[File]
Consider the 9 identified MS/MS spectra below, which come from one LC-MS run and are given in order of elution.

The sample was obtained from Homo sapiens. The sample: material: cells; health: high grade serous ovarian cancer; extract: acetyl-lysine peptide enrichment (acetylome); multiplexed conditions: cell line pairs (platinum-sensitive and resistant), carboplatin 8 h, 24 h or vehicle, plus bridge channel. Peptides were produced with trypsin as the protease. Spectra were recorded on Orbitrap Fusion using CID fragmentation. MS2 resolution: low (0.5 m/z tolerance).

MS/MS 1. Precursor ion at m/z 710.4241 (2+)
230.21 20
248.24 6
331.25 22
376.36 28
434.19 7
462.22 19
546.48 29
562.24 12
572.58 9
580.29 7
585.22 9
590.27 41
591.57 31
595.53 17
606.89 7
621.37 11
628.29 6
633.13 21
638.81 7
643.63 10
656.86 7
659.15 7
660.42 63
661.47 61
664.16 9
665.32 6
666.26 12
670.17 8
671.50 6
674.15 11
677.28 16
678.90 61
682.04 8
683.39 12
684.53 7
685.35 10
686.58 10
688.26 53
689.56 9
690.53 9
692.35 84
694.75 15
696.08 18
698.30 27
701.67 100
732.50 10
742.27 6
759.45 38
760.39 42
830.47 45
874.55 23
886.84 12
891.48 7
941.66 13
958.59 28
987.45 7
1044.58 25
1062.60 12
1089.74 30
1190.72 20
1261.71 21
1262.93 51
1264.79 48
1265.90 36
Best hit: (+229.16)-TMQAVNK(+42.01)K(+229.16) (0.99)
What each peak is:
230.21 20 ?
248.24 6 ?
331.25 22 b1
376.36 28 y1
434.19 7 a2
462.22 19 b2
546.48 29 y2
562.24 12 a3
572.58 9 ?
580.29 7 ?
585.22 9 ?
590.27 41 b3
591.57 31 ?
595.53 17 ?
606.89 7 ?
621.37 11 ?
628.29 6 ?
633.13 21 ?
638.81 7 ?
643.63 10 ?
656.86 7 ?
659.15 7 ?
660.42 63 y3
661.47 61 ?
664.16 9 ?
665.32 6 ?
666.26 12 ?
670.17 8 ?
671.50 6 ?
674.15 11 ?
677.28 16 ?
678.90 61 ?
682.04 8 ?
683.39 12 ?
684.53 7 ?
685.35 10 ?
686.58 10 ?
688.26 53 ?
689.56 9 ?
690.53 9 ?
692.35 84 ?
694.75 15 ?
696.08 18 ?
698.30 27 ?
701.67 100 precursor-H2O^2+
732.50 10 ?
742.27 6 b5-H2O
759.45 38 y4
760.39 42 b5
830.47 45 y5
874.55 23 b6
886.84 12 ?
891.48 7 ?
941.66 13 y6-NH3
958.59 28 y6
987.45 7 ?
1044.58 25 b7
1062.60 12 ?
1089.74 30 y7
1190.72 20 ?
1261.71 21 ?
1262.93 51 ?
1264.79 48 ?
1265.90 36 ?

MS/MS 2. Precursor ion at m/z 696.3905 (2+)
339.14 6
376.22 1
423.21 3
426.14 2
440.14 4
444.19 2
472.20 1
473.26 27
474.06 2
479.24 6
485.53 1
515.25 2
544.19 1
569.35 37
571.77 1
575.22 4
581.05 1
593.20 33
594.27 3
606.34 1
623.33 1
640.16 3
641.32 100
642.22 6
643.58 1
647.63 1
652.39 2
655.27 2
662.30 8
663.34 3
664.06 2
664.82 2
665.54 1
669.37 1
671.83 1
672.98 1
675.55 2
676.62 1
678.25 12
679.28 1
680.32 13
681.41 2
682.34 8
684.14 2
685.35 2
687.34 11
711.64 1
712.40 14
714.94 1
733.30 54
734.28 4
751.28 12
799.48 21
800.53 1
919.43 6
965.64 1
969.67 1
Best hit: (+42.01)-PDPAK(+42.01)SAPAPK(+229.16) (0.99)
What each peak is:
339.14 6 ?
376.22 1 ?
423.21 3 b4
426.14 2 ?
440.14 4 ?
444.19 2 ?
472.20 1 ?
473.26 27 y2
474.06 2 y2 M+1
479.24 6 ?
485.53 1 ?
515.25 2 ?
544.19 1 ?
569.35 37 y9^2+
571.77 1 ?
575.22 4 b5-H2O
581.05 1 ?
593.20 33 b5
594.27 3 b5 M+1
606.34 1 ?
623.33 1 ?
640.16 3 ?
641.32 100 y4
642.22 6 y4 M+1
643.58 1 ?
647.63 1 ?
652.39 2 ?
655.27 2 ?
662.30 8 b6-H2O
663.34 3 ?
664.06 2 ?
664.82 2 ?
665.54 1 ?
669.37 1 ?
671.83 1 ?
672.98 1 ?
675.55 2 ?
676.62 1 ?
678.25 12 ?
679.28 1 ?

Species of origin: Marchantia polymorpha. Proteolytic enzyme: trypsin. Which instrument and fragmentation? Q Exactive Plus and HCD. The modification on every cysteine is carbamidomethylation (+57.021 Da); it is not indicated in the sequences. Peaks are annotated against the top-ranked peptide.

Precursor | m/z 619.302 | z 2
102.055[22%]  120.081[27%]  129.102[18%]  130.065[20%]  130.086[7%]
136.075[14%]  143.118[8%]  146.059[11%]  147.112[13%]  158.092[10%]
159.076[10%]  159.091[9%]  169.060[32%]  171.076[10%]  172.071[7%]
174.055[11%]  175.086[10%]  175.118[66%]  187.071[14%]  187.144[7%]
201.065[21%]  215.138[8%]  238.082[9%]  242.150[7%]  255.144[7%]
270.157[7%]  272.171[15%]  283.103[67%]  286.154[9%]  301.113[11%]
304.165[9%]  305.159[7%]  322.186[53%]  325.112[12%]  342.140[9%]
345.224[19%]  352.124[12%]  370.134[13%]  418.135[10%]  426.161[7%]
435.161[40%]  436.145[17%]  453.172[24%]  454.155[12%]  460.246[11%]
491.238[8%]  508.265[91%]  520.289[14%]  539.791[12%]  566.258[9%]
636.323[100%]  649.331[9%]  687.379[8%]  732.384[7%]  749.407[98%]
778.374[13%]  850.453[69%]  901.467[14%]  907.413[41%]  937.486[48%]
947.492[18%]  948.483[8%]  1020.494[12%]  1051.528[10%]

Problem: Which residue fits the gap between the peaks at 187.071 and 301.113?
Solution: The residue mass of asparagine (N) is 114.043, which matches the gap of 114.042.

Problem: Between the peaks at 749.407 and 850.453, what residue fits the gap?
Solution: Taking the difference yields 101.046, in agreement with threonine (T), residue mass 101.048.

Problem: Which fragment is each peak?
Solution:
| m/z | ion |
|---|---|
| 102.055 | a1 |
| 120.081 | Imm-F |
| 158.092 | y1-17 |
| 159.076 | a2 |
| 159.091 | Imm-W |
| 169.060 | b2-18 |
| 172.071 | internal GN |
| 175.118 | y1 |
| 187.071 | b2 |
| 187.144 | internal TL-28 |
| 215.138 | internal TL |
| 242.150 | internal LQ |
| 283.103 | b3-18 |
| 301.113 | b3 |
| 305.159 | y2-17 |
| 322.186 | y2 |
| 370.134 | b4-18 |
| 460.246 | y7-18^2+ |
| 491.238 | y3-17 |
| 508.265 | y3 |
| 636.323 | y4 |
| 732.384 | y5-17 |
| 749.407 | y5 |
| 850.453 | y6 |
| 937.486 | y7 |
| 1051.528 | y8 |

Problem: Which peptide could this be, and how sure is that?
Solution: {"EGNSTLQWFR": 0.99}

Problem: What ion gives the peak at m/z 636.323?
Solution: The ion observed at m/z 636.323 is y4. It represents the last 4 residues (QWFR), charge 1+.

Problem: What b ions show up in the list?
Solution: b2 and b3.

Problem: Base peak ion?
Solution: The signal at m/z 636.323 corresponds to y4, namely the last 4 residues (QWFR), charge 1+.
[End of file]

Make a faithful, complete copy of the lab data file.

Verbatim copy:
Consider the 9 identified MS/MS spectra below, which come from one LC-MS run and are given in order of elution.

The sample was obtained from Homo sapiens. The sample: material: cells; health: high grade serous ovarian cancer; extract: acetyl-lysine peptide enrichment (acetylome); multiplexed conditions: cell line pairs (platinum-sensitive and resistant), carboplatin 8 h, 24 h or vehicle, plus bridge channel. Peptides were produced with trypsin as the protease. Spectra were recorded on Orbitrap Fusion using CID fragmentation. MS2 resolution: low (0.5 m/z tolerance).

MS/MS 1. Precursor ion at m/z 710.4241 (2+)
230.21 20
248.24 6
331.25 22
376.36 28
434.19 7
462.22 19
546.48 29
562.24 12
572.58 9
580.29 7
585.22 9
590.27 41
591.57 31
595.53 17
606.89 7
621.37 11
628.29 6
633.13 21
638.81 7
643.63 10
656.86 7
659.15 7
660.42 63
661.47 61
664.16 9
665.32 6
666.26 12
670.17 8
671.50 6
674.15 11
677.28 16
678.90 61
682.04 8
683.39 12
684.53 7
685.35 10
686.58 10
688.26 53
689.56 9
690.53 9
692.35 84
694.75 15
696.08 18
698.30 27
701.67 100
732.50 10
742.27 6
759.45 38
760.39 42
830.47 45
874.55 23
886.84 12
891.48 7
941.66 13
958.59 28
987.45 7
1044.58 25
1062.60 12
1089.74 30
1190.72 20
1261.71 21
1262.93 51
1264.79 48
1265.90 36
Best hit: (+229.16)-TMQAVNK(+42.01)K(+229.16) (0.99)
What each peak is:
230.21 20 ?
248.24 6 ?
331.25 22 b1
376.36 28 y1
434.19 7 a2
462.22 19 b2
546.48 29 y2
562.24 12 a3
572.58 9 ?
580.29 7 ?
585.22 9 ?
590.27 41 b3
591.57 31 ?
595.53 17 ?
606.89 7 ?
621.37 11 ?
628.29 6 ?
633.13 21 ?
638.81 7 ?
643.63 10 ?
656.86 7 ?
659.15 7 ?
660.42 63 y3
661.47 61 ?
664.16 9 ?
665.32 6 ?
666.26 12 ?
670.17 8 ?
671.50 6 ?
674.15 11 ?
677.28 16 ?
678.90 61 ?
682.04 8 ?
683.39 12 ?
684.53 7 ?
685.35 10 ?
686.58 10 ?
688.26 53 ?
689.56 9 ?
690.53 9 ?
692.35 84 ?
694.75 15 ?
696.08 18 ?
698.30 27 ?
701.67 100 precursor-H2O^2+
732.50 10 ?
742.27 6 b5-H2O
759.45 38 y4
760.39 42 b5
830.47 45 y5
874.55 23 b6
886.84 12 ?
891.48 7 ?
941.66 13 y6-NH3
958.59 28 y6
987.45 7 ?
1044.58 25 b7
1062.60 12 ?
1089.74 30 y7
1190.72 20 ?
1261.71 21 ?
1262.93 51 ?
1264.79 48 ?
1265.90 36 ?

MS/MS 2. Precursor ion at m/z 696.3905 (2+)
339.14 6
376.22 1
423.21 3
426.14 2
440.14 4
444.19 2
472.20 1
473.26 27
474.06 2
479.24 6
485.53 1
515.25 2
544.19 1
569.35 37
571.77 1
575.22 4
581.05 1
593.20 33
594.27 3
606.34 1
623.33 1
640.16 3
641.32 100
642.22 6
643.58 1
647.63 1
652.39 2
655.27 2
662.30 8
663.34 3
664.06 2
664.82 2
665.54 1
669.37 1
671.83 1
672.98 1
675.55 2
676.62 1
678.25 12
679.28 1
680.32 13
681.41 2
682.34 8
684.14 2
685.35 2
687.34 11
711.64 1
712.40 14
714.94 1
733.30 54
734.28 4
751.28 12
799.48 21
800.53 1
919.43 6
965.64 1
969.67 1
Best hit: (+42.01)-PDPAK(+42.01)SAPAPK(+229.16) (0.99)
What each peak is:
339.14 6 ?
376.22 1 ?
423.21 3 b4
426.14 2 ?
440.14 4 ?
444.19 2 ?
472.20 1 ?
473.26 27 y2
474.06 2 y2 M+1
479.24 6 ?
485.53 1 ?
515.25 2 ?
544.19 1 ?
569.35 37 y9^2+
571.77 1 ?
575.22 4 b5-H2O
581.05 1 ?
593.20 33 b5
594.27 3 b5 M+1
606.34 1 ?
623.33 1 ?
640.16 3 ?
641.32 100 y4
642.22 6 y4 M+1
643.58 1 ?
647.63 1 ?
652.39 2 ?
655.27 2 ?
662.30 8 b6-H2O
663.34 3 ?
664.06 2 ?
664.82 2 ?
665.54 1 ?
669.37 1 ?
671.83 1 ?
672.98 1 ?
675.55 2 ?
676.62 1 ?
678.25 12 ?
679.28 1 ?

Species of origin: Marchantia polymorpha. Proteolytic enzyme: trypsin. Which instrument and fragmentation? Q Exactive Plus and HCD. The modification on every cysteine is carbamidomethylation (+57.021 Da); it is not indicated in the sequences. Peaks are annotated against the top-ranked peptide.

Precursor | m/z 619.302 | z 2
102.055[22%]  120.081[27%]  129.102[18%]  130.065[20%]  130.086[7%]
136.075[14%]  143.118[8%]  146.059[11%]  147.112[13%]  158.092[10%]
159.076[10%]  159.091[9%]  169.060[32%]  171.076[10%]  172.071[7%]
174.055[11%]  175.086[10%]  175.118[66%]  187.071[14%]  187.144[7%]
201.065[21%]  215.138[8%]  238.082[9%]  242.150[7%]  255.144[7%]
270.157[7%]  272.171[15%]  283.103[67%]  286.154[9%]  301.113[11%]
304.165[9%]  305.159[7%]  322.186[53%]  325.112[12%]  342.140[9%]
345.224[19%]  352.124[12%]  370.134[13%]  418.135[10%]  426.161[7%]
435.161[40%]  436.145[17%]  453.172[24%]  454.155[12%]  460.246[11%]
491.238[8%]  508.265[91%]  520.289[14%]  539.791[12%]  566.258[9%]
636.323[100%]  649.331[9%]  687.379[8%]  732.384[7%]  749.407[98%]
778.374[13%]  850.453[69%]  901.467[14%]  907.413[41%]  937.486[48%]
947.492[18%]  948.483[8%]  1020.494[12%]  1051.528[10%]

Problem: Which residue fits the gap between the peaks at 187.071 and 301.113?
Solution: The residue mass of asparagine (N) is 114.043, which matches the gap of 114.042.

Problem: Between the peaks at 749.407 and 850.453, what residue fits the gap?
Solution: Taking the difference yields 101.046, in agreement with threonine (T), residue mass 101.048.

Problem: Which fragment is each peak?
Solution:
| m/z | ion |
|---|---|
| 102.055 | a1 |
| 120.081 | Imm-F |
| 158.092 | y1-17 |
| 159.076 | a2 |
| 159.091 | Imm-W |
| 169.060 | b2-18 |
| 172.071 | internal GN |
| 175.118 | y1 |
| 187.071 | b2 |
| 187.144 | internal TL-28 |
| 215.138 | internal TL |
| 242.150 | internal LQ |
| 283.103 | b3-18 |
| 301.113 | b3 |
| 305.159 | y2-17 |
| 322.186 | y2 |
| 370.134 | b4-18 |
| 460.246 | y7-18^2+ |
| 491.238 | y3-17 |
| 508.265 | y3 |
| 636.323 | y4 |
| 732.384 | y5-17 |
| 749.407 | y5 |
| 850.453 | y6 |
| 937.486 | y7 |
| 1051.528 | y8 |

Problem: Which peptide could this be, and how sure is that?
Solution: {"EGNSTLQWFR": 0.99}

Problem: What ion gives the peak at m/z 636.323?
Solution: The ion observed at m/z 636.323 is y4. It represents the last 4 residues (QWFR), charge 1+.

Problem: What b ions show up in the list?
Solution: b2 and b3.

Problem: Base peak ion?
Solution: The signal at m/z 636.323 corresponds to y4, namely the last 4 residues (QWFR), charge 1+.